Let's pick a relation database table (say an audit table) with high write rate. We can display 100 records at a time. But as a user don't want to see some the records on page 1 on page 2 when a couple more new records are added.

I thought about caching, but we can only keep so much on a cache server like memcache or redis and invalidating caching is really difficult (imagine user opening a new tab now we have to deal with two sessions): what is the standard to implement pagination that can resume where we left off? Hold on to the cursor would eventually used up all connections in the pool.

A navie LIMIT or range won't work because of high write rate.

  • Does your database support OFFSET?
    – Ixrec
    Apr 18, 2016 at 20:59
  • @lxrec yes, in my choice I use postgres. But i think most popular RDBMS should. I guess what I really don't know sure yet is given query SELECT * FROM aduit_table where [SOME_CONDITION] will return recent data, so wouldn't offset be off on the next query?
    – CppLearner
    Apr 18, 2016 at 21:01
  • Won't that be a problem in any case, unless you plan on paginating old, outdated data? How many pages are we talking about? Apr 18, 2016 at 21:12
  • @RobertHarvey well I am certainly not writing Google but would it be to greedy :-) to look at that scale? By paging old data, well, if we keep adding more data, the next page will just repeat what we have seen on the previous page.
    – CppLearner
    Apr 19, 2016 at 0:55
  • Are rows regarded immutable once added (i.e. append-only)?
    – rwong
    Oct 16, 2016 at 6:41

1 Answer 1


You're going to have to cache something somewhere, whether it is using the db to do it with a cursor, or doing it external to the db.

However, if you have full control of the db and its schema, you could do some caching of rows and ages of rows within the tables themselves.

You could incorporate a timestamp or version number column into your table that would help you get a reasonable snapshot of the rows without a long lived transaction (i.e. cursor) in the face of constant updates.

So, you could use separate queries for each page=N, each supplying the same timestamp or version number for the system to use in conjunction in the where clause, such that only information valid from that one point time is returned regardless of what page number is being requested and of inserted new rows.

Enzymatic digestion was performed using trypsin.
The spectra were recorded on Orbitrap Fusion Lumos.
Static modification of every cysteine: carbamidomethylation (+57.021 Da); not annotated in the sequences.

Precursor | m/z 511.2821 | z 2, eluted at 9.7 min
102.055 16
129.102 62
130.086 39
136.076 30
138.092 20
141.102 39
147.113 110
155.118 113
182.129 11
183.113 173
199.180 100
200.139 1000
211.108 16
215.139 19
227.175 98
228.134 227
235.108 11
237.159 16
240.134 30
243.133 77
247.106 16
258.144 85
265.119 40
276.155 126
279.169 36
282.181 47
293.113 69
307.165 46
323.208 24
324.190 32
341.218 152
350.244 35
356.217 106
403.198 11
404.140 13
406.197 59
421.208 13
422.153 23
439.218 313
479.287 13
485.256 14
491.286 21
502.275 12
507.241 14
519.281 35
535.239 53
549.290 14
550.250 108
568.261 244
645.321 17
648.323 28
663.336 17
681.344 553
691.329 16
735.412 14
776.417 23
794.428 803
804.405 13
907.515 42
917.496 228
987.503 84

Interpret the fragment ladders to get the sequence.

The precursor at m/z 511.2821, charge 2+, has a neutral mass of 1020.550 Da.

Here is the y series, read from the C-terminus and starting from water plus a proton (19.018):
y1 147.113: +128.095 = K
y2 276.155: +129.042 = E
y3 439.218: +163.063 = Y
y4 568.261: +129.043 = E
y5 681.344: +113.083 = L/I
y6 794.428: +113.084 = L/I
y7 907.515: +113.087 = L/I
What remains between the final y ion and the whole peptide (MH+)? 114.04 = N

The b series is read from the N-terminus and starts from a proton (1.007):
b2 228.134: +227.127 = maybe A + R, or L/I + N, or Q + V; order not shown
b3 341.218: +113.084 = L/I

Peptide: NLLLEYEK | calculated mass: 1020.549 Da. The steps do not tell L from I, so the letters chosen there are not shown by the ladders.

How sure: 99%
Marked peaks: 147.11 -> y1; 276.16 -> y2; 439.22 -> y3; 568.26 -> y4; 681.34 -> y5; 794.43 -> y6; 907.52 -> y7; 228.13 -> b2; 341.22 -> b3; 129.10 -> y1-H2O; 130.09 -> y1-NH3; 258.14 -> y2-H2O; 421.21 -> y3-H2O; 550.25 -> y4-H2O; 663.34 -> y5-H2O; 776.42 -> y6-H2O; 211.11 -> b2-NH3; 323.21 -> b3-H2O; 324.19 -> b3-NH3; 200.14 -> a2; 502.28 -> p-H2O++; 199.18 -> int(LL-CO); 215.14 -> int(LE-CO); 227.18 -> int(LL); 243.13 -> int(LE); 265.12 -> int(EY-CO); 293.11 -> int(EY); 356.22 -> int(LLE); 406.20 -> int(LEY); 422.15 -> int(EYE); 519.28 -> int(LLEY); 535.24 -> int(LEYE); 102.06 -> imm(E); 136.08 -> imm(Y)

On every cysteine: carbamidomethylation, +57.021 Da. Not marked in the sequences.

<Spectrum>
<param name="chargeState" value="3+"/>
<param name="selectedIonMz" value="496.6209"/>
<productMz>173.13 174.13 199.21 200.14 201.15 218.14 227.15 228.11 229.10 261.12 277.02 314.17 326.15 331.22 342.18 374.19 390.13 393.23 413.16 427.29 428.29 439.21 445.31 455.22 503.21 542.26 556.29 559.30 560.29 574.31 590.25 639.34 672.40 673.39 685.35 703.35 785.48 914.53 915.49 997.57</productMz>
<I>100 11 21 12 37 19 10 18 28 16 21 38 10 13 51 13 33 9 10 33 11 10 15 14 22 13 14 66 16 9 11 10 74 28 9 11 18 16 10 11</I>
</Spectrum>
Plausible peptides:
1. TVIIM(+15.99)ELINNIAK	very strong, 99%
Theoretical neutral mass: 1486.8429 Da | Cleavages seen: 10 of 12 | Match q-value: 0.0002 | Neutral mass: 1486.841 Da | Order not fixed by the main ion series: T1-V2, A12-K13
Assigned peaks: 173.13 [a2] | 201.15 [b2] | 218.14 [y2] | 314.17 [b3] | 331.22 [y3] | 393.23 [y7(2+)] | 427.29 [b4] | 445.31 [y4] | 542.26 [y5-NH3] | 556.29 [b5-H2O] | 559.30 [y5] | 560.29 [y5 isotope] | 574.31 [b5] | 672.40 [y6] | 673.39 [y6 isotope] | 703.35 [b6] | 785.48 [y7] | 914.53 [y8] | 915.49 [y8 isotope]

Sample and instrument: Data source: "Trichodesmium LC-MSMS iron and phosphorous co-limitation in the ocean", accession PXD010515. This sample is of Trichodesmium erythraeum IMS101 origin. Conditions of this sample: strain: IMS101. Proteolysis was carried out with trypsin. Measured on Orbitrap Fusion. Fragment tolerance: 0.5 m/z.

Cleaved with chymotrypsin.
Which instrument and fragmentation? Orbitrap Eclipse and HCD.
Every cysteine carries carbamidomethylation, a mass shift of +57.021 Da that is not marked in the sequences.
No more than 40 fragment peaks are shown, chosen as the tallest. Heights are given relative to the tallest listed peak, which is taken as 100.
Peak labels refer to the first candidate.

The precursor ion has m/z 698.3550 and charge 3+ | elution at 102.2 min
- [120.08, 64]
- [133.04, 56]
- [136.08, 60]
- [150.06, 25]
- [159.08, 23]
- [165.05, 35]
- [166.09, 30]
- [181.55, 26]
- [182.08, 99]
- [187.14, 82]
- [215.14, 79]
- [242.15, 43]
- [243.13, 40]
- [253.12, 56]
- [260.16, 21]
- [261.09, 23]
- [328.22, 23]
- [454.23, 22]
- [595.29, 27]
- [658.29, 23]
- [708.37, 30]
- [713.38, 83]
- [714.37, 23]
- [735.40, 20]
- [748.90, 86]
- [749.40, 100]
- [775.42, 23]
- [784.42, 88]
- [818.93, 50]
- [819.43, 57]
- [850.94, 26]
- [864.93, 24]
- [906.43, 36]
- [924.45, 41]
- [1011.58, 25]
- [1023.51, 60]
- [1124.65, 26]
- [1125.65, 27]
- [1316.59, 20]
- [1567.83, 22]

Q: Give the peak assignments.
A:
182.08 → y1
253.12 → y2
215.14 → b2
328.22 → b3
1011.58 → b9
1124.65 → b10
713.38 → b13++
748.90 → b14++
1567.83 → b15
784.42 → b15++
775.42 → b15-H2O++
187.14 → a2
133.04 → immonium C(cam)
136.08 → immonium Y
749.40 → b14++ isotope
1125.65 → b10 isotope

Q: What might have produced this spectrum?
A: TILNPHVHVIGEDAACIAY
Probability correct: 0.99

If rows are also being deleted then you'd have to leave them in place to keep the snapshot, and merely mark them as deleted as of when/what version; a deletion comparison would then also be used in conjunction in the where clause. (You could create a view to be used for all other purposes that omits deleted rows.)

With deletions only being marked and not actually performed, you'd have a source of "memory leak", but this is could well be better than running out of cursors. (You may want some form of "GC" to regularly clean out old deletions, assuming you don't want to support going back in time.)

If rows are also being modified, you're getting in pretty deep, but it could be handled by deleting (i.e. marking deleted) the original and adding a new row as replacement. (Your primary key will become an issue that needs to be addressed somehow as you'll effectively have duplicates).

Some of the issues might be addressed by having an alternate or duplicate table that has the timestamp/version# column, and relaxing some constraints on that table. The long-lived queries would use that alternate table; the transactional updates would use the original table, and there'd be a mechanism to feed one from the other.

Basically, this would be a manual / poorman's version of snapshot isolation. You might be better off using cursors... and just terminating the too long-lived ones.

  • I think timestamp is probably the way to go, so like you said yeah maybe we still need to somehow cache a version/snapshot such that we don't start paging 10,000 records. In what situation would I see this high write rate, well, I guess in reality really none because if there is high write rate I'd not want to actually read the data. Perhaps you are right, I may have to build a snapshot and perhaps two users differ by 10 minutes would be looking at two different snapshots.
    – CppLearner
    Apr 19, 2016 at 0:58
  • So I am building a web app which inventory infrastructure. We don't create instances every minute, maybe at most a few a day. But at this scale, it would be really bad if the user click on next page and saw the last M results repeated even for an application whose data rarely change. It seems minor but bugs me because I truly believe this is not an unique problem I have.
    – CppLearner
    Apr 19, 2016 at 1:00
  • @CppLearner If you are concerned at all about scaling I wouldn't try to keep track of this on the database or server side. Since you are building a web app you could keep track of the timestamp of the newest record originally returned and use it in subsequent requests to only get records older than that record.
    – Adrian
    Dec 15, 2016 at 7:29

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